On a rainy Wednesday night at the Mission Girls Center, Noia Siamu, a case manager, pulled a young lady to one side.
“I have something important to talk to you about.”
“What did I do?” Alex Rodriguez, 17, asked quizzically, biting her lip ring and tipping her large Giants cap over her face.
“It’s a good thing! As you know, every year we have college road trips. It’s limited seating [and] we choose … participants who are active, participants who are invested and participants who we feel are looking towards their future.”
“So I’ve chosen you.”
Rodriguez played off any excitement.
“So we have to leave this side of the city?”
“We have to leave this side of the state. It’s the dirty south!” The girls will be touring Alabama and Georgia. “What do you think about that?” Noia asked.
Rodriguez is one of about 10 participants in the Young Queens on the Rise program, an initiative of the local nonprofit Mission Girls that’s aimed at improving the lives of young “at-risk” females who have had contact with the law or the juvenile system, or who are truant from school.
Young Queens is an umbrella for three sub-programs: the diversion group works with girls who are or were involved with the system, the prevention group serves girls who display risky behavior, and the raíces (roots) program provides sexual health workshops and life skills to young girls at school.
The college road trip is one of many creative events aimed at cultivating strong, successful women. Other activities include yoga, boxing, cultural cooking and a violence prevention collaboration with the district attorney’s office. Next week’s agenda, for example, includes a visit to a local credit union to learn how to balance spending and saving.
Rodriguez and friend Dora Gutierrez, 18, were the only two in attendance at the weekly Young Queen “check-in” Wednesday night, but Noia didn’t waste an opportunity to engage, interact and share plenty of laughs with the girls.
The only full-time staff member for the program, Noia is like a big sister. The youthful Samoan American mentor speaks to the girls in a relatable street-like tone, showing patience when they joke around and encouraging self-expression in a judgment-free atmosphere.
In between each Wednesday night check-in activity, Noia finds the right time to share a life lesson.
“I want you guys to think about when you set goals for yourself. What do you guys tell yourself when you wake up in the morning?”
“Get the f**k up,” joked Gutierrez, who is mother to the almost one-year-old JJ.
“What else do you say to yourselves?”
“Imma be late!” Gutierrez added.
“I gotta go to school because if I don’t go to school, I won’t have the freedoms that I do now,” Rodriguez said matter-of-factly.
Noia is satisfied with the response. “You know what you have to do, the consequences, the risks. I want you to challenge yourselves. So when you wake up in the morning, you say something positive.”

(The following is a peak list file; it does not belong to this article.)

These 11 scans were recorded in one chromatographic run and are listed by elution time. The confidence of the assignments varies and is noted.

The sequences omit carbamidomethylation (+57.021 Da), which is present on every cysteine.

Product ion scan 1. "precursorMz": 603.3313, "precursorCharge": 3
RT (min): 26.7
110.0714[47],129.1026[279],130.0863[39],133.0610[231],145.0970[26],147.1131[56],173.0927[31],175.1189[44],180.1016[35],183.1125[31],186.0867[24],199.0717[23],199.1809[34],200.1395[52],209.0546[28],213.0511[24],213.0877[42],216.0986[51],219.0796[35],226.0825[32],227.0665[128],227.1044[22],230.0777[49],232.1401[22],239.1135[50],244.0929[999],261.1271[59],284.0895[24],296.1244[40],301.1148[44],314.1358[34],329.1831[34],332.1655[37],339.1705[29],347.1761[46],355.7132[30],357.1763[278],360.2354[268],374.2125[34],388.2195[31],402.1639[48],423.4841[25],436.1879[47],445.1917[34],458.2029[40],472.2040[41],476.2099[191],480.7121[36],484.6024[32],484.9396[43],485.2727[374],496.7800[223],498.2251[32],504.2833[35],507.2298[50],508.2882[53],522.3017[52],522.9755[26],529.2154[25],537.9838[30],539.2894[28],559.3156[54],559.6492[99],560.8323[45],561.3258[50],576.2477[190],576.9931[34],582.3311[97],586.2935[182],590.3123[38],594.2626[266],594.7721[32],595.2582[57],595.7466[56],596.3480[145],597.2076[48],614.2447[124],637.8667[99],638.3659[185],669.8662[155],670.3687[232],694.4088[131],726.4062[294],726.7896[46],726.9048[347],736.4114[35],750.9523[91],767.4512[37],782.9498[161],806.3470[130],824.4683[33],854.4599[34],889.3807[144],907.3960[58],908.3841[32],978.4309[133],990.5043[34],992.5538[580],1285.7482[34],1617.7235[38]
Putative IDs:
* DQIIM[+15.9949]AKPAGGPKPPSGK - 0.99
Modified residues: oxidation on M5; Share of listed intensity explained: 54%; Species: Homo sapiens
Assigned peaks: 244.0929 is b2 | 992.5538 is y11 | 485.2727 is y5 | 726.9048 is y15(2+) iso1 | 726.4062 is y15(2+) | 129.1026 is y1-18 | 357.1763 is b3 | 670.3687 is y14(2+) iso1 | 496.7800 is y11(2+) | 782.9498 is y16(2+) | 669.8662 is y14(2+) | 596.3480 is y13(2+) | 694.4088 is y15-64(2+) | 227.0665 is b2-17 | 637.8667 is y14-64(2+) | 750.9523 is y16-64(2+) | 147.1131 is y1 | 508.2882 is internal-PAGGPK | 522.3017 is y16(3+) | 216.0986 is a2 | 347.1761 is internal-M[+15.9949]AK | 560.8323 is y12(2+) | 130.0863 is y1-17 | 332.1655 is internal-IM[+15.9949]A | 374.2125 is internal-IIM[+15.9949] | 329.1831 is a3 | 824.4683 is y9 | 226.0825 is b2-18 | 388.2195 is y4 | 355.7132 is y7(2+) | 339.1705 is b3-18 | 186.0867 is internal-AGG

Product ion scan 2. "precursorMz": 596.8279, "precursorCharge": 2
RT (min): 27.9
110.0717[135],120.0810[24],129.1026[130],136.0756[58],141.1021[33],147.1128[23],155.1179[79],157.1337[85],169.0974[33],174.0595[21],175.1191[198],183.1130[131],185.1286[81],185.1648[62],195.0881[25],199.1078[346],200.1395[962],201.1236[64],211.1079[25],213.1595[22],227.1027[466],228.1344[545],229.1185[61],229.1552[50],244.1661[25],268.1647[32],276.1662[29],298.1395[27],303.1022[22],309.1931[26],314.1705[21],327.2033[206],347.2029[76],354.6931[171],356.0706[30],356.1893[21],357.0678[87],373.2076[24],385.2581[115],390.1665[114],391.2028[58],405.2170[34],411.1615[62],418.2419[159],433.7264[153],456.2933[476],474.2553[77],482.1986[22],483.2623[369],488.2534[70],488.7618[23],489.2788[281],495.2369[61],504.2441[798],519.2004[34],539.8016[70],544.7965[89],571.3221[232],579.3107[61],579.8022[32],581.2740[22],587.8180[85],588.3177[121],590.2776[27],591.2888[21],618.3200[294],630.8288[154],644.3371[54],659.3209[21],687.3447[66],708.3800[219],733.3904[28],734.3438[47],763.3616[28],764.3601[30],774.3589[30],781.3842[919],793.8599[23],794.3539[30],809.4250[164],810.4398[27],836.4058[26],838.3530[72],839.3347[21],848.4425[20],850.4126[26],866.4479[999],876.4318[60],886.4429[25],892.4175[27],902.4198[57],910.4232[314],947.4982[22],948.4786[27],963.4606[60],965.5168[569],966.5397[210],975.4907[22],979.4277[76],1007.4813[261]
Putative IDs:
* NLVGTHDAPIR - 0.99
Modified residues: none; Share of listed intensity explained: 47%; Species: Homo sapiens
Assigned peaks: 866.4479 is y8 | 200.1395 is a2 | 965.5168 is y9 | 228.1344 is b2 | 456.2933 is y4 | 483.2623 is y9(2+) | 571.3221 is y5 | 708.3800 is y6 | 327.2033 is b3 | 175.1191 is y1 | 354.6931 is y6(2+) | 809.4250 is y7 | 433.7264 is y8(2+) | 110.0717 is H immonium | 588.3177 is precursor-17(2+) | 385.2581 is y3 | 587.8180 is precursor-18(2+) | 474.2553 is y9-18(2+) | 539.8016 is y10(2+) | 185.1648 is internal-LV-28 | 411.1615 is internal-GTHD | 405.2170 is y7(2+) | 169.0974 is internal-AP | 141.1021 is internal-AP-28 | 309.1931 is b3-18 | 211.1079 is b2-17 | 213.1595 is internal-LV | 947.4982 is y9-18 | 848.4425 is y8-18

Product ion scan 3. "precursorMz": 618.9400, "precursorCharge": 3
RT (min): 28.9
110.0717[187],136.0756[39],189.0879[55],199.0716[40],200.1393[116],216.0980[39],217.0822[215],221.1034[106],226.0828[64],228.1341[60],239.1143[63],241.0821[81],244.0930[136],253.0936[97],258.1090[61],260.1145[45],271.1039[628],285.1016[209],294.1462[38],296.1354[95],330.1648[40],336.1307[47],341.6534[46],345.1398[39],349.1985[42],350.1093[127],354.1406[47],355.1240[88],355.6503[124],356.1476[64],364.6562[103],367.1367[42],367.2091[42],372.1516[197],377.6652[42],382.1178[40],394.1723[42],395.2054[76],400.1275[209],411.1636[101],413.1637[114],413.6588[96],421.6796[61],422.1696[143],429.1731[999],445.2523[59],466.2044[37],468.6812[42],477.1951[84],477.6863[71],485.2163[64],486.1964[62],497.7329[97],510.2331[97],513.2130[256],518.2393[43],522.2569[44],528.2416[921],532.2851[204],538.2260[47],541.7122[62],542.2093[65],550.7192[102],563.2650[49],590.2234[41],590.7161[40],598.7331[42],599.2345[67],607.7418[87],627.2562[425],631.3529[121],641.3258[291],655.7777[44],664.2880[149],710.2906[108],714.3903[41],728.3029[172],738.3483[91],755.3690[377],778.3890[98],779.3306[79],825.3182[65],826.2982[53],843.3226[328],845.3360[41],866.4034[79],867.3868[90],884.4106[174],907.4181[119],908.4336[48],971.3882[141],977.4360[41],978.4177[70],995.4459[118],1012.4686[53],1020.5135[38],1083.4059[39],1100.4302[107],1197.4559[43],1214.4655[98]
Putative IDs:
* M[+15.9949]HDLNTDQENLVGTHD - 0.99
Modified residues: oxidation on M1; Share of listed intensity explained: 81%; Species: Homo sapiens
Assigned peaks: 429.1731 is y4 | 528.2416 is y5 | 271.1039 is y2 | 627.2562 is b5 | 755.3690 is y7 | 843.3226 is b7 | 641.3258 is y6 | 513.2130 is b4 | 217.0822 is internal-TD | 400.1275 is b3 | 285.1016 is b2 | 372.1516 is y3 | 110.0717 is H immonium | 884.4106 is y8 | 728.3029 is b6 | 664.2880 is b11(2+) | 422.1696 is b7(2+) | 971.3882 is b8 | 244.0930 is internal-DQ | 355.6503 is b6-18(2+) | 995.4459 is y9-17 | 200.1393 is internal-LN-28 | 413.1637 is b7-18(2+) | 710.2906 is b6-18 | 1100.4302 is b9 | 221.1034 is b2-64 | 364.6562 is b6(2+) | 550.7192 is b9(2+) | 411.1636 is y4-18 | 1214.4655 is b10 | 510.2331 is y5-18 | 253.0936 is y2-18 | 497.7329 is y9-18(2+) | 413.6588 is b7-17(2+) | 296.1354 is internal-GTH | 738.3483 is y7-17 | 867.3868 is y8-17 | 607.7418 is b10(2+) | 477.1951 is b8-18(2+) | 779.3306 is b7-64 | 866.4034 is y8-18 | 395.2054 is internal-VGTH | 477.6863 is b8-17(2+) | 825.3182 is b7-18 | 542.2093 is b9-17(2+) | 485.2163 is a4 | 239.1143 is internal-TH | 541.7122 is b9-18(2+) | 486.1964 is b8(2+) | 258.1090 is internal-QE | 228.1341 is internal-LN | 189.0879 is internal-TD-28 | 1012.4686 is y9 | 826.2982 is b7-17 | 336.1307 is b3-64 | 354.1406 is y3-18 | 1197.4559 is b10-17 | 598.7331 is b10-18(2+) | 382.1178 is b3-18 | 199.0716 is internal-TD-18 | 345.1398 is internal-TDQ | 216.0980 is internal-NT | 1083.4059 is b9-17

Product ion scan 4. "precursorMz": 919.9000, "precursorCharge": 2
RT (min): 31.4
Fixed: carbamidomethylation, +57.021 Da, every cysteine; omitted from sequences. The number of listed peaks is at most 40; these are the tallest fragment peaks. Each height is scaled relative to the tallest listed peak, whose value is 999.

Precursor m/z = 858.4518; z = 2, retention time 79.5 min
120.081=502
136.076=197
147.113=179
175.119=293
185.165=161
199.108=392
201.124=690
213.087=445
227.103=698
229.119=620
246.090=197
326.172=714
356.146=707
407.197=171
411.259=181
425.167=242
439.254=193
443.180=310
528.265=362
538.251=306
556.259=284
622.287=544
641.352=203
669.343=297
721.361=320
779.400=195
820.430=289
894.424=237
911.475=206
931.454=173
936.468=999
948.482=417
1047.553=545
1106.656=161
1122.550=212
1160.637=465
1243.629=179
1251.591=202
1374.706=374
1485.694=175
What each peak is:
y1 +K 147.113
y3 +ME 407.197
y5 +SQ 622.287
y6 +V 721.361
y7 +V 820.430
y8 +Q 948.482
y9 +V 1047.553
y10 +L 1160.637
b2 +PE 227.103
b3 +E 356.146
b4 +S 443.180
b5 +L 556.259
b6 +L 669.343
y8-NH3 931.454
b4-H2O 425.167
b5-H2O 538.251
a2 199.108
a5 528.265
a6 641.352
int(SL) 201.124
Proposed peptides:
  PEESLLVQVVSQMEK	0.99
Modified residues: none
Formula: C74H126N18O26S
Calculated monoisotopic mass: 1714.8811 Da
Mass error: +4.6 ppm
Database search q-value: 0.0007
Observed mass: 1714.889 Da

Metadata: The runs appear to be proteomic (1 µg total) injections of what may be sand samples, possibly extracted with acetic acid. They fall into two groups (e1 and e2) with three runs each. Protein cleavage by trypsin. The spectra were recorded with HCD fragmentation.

Rodriguez and Gutierrez (the more outspoken of the two) are quite the jokesters — they laugh a bit about bullying teachers for recommendation letters, a bit more about cute models in magazines — but they respect Noia.
Rodriguez listened attentively when Noia advises her to be a positive role model for younger participants.
“If you ever come into contact with any of the Mission Girls outside of here, and if you see that stuff is going down … I need you to be the bigger person and to think logically about the situation. For every action, there’s a consequence for it, you know what I’m saying. I know you have influence, I know you have impact in a positive way.”
It’s a responsibility Rodriguez seems willing to take on.
Weekly check-in is, perhaps, one of the few settings in which these young girls can speak sincerely and actually be heard.
The girls — who display an outwardly tough demeanor but exude a childlike innocence — willingly share their aspirations and life goals with Noia and a reporter. Gutierrez dreams of having a little girl and working as a probation officer. Rodriguez sees a future with two kids and low-riders.
A youth services program under the Mission Neighborhood Centers, Mission Girls strives to inspire and empower girls to be independent and successful. It is an all-female lead organization that aims to provide a safe space for girls to feel loved, share secrets and aspirations, and ask questions, said Susana Ramos, a longtime Mission resident and director of the Girls’ services.
Ramos, who started her professional career at Mission Girls 19 years ago, says she understands the unique challenges facing girls in the Mission District.
“A lot of the kids in the Mission grow up with boundaries that other girls don’t grow up with … Kids in the Mission have to know what’s happening and where they live and what the boundaries are … and how do they avoid being cut up in those boundaries so that they can go from block to block without worrying.
“It’s really hard for girls in the Mission to find [their] identity and to be able to find who they are without [external] influences … It’s hard enough just being a girl and then having to figure out what your place is in different settings.”
Part-time staffer Marisol Perez, 18, credits Mission Girls for cementing her career goal to become a social worker and for helping her blossom into a confident woman.
Nearly three years ago, Perez was in the Mission Girls’ after-school program, which provides educational support for middle-school girls, and she returned recently as the organization’s youngest staff member.
“I lost my mom when I was little … so this is kind of like a place to go to and escape to when I had nothing else to do,” Perez said.
“I came back I think because of the support,” she added. “This is something I would do for free, getting to know the girls, growing a bond with them, them being able to come to me about school or whatever. They remind me a lot of me. So its nice to be on the other side of the spectrum and see them grow up as women.”